Personality/Psychopathology Research of Instruments and Scales using Multicultural
The PRISMS research group was formed to serve as a proving ground for new measures
of normal and abnormal personality and the examination of current instruments using
a multicultural perspective. This includes devising entirely new instruments, adapting
current instruments for use with potentially underserved populations, and developing
new scales to measure previously untapped constructs within populations as either
stand-alone instruments or as additions to be incorporated into current personality
Most recently, the group, led by Douglas Strohmer, APA Fellow and test designer, developed
new norms for the Strong Interest Inventory to differentiate the specialty of counseling
psychology from other psychology professions. The success of this research has led
to the creation of another project involving the use of the Strong Interest Inventory
to determine the person-environment fit of collegiate athletes with their respective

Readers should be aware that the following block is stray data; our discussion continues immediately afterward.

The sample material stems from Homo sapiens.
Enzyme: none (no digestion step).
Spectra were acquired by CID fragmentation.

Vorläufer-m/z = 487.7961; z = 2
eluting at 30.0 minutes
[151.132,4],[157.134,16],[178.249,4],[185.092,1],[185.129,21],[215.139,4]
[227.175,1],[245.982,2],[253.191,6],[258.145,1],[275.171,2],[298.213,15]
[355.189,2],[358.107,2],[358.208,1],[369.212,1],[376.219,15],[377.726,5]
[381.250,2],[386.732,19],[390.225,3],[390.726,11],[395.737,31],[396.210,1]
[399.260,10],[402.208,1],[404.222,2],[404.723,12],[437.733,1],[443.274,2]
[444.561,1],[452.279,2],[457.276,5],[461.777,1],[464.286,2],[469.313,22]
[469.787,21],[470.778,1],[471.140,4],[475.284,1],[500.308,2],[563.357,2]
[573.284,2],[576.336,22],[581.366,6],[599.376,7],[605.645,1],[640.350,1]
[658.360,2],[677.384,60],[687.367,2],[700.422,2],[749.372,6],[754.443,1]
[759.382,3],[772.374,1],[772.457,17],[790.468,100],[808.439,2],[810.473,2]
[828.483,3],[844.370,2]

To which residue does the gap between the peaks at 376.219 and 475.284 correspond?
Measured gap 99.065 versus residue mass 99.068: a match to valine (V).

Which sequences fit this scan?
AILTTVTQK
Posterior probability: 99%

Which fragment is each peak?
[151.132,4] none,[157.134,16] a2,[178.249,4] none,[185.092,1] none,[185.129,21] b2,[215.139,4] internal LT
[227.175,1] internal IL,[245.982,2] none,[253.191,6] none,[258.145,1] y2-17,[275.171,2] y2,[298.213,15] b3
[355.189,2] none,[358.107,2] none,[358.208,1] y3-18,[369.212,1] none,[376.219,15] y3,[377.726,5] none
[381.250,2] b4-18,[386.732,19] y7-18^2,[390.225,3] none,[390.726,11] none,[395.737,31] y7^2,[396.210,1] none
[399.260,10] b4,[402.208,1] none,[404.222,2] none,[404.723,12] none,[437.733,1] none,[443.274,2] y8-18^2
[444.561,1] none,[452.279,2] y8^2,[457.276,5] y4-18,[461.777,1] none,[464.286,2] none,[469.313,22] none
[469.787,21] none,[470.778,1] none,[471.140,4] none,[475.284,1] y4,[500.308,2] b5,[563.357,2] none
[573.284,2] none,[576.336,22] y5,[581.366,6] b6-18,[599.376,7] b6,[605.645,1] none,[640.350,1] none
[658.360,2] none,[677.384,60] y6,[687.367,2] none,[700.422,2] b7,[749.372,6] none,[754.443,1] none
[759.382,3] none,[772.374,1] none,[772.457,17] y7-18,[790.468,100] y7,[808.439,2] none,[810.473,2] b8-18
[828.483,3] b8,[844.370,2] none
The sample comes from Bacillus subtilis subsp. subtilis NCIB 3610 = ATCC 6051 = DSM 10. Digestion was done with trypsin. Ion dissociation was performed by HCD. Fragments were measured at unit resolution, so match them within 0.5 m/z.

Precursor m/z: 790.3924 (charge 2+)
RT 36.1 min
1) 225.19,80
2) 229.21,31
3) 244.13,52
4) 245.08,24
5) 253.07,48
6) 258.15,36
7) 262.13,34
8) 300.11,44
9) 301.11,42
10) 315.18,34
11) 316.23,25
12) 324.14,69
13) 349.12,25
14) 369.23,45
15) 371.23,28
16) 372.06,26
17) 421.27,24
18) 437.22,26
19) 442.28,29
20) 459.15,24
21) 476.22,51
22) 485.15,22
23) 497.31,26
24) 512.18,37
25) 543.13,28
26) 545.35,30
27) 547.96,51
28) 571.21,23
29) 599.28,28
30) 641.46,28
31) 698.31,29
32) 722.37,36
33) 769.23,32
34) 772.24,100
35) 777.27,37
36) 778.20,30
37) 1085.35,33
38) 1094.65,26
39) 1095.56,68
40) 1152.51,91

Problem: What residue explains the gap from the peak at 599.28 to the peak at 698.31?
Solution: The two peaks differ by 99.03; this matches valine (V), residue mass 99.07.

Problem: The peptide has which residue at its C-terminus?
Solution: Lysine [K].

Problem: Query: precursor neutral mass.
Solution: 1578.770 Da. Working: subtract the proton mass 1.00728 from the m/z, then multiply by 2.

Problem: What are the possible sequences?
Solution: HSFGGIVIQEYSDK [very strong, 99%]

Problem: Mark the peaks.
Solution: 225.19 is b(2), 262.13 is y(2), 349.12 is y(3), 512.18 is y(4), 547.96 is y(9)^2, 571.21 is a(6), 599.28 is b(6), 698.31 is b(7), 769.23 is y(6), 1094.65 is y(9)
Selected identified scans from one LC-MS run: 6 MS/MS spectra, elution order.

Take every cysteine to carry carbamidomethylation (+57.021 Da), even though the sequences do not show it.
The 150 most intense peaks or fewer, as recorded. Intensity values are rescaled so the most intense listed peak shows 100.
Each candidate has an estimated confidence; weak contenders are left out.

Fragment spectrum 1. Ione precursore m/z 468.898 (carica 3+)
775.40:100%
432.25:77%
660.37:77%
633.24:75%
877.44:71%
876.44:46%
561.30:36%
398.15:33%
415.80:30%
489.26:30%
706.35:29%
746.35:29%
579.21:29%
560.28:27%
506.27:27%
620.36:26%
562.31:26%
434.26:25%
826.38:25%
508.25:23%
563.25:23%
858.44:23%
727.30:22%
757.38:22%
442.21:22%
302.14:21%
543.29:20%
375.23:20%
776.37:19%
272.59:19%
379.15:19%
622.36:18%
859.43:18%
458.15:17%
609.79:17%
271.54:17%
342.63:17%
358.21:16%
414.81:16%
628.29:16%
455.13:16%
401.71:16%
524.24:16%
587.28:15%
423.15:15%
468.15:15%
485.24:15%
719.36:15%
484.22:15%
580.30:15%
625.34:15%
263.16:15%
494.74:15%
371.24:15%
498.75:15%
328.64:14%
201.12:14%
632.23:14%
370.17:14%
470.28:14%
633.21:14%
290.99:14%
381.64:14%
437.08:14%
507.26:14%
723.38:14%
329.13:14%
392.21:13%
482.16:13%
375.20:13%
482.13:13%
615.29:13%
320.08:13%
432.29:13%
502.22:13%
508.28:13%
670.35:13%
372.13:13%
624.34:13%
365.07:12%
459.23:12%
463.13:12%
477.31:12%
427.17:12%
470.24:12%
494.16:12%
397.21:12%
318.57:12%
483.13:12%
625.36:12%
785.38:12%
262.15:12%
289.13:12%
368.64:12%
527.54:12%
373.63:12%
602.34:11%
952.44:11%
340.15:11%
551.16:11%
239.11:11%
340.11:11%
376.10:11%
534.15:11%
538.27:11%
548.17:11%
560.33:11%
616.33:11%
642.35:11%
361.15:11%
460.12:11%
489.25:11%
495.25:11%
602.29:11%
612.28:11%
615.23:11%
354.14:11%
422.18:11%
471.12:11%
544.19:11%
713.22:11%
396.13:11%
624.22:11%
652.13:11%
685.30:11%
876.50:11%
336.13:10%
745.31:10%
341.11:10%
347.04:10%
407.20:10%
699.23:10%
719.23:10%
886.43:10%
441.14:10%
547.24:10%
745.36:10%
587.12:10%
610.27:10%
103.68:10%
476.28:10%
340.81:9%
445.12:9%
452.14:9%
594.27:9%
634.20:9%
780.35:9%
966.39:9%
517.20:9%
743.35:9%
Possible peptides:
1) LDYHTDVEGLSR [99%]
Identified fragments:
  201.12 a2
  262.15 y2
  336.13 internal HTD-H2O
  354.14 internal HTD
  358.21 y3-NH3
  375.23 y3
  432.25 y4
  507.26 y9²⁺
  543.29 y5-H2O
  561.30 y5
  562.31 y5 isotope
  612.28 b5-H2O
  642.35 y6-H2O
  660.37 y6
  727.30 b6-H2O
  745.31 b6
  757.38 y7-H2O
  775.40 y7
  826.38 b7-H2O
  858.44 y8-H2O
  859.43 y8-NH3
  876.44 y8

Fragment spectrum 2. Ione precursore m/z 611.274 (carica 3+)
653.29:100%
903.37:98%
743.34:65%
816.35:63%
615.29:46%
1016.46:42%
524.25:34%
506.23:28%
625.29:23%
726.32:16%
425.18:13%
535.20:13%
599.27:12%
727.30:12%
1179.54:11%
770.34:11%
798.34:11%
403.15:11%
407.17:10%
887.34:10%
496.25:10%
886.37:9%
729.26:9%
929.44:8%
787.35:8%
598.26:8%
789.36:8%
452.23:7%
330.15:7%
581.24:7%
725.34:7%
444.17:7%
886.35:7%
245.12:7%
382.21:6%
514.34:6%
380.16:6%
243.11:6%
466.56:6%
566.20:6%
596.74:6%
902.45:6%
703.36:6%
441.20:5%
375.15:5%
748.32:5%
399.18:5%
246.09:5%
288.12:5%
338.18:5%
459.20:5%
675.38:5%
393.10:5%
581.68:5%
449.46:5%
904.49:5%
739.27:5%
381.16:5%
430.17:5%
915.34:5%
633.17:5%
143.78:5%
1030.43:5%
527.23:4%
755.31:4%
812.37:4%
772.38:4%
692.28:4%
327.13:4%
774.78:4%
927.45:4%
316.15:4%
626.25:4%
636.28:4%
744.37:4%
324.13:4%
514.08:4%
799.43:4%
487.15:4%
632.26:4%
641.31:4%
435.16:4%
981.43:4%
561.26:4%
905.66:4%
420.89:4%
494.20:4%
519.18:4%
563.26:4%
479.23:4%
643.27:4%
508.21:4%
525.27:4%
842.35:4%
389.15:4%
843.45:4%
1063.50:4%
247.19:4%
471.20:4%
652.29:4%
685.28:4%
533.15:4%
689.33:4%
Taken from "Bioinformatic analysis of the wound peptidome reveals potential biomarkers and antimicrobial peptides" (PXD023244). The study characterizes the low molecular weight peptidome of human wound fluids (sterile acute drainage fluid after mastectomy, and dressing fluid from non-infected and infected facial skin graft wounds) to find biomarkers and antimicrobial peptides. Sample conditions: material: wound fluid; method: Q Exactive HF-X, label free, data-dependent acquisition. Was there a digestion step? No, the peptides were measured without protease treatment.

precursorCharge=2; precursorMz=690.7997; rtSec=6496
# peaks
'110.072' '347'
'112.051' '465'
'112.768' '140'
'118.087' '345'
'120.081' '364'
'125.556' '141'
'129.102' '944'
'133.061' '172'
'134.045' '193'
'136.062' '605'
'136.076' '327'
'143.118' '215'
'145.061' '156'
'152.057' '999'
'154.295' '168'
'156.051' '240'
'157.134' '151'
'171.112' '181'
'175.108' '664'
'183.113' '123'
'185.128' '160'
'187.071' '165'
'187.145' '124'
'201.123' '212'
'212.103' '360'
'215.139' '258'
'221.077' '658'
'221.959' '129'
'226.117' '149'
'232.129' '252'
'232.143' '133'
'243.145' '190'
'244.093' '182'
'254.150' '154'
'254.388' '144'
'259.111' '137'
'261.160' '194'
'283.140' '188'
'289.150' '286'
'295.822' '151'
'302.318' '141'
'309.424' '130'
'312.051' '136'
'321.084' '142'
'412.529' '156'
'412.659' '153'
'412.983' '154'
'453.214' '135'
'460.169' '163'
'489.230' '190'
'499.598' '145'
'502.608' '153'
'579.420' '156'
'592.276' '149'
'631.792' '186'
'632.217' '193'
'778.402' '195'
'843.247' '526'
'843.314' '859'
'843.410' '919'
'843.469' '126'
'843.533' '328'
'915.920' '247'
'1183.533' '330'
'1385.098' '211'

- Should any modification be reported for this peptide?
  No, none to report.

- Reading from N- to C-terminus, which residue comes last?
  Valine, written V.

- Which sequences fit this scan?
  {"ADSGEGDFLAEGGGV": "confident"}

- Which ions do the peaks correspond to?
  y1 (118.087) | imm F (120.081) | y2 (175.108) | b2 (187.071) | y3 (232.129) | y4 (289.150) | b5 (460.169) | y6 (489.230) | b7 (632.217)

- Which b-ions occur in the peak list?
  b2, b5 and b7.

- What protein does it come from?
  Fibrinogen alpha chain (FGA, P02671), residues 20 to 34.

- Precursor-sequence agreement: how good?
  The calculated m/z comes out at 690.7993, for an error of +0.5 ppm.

team. This could provide coaches and players with a better understanding of the “work”
environment and “job” responsibilities created by the coach for the team and how the
players’ interest and personalities match up with that environment and their teammates.
The results of this project could aid in generating new recruiting patterns within
athletics through the use of objective data.
Currently, the group is in the process of redesigning a test of psychopathology for
use within the prison population, a screener for concurrent substance abuse and Post-traumatic
Stress Disorder(PTSD) within the substance abuse population, and a test to determine
the profile of a successful college athlete. An important focus in the development
process is the examination of diversity and cultural factors among test takers, and
the impact these factors have upon test results, potential classifications, and diagnoses.
A major benefit of our efforts is we are able to potentially recognize populations
and subsets of populations that are not receiving needed psychological services, or
the opportunity to follow a path that will provide the most growth and fulfillment.
Our current research within the penal system has led us to some intriguing results
that suggest a) PTSD goes largely un-assessed among inmates, and b) the magnitude
of risk of suicide in inmates with PTSD may have been grossly underestimated. We submitted
our findings for presentation to APA in August of 2013, and anticipate publishing
our results in the early part of 2013.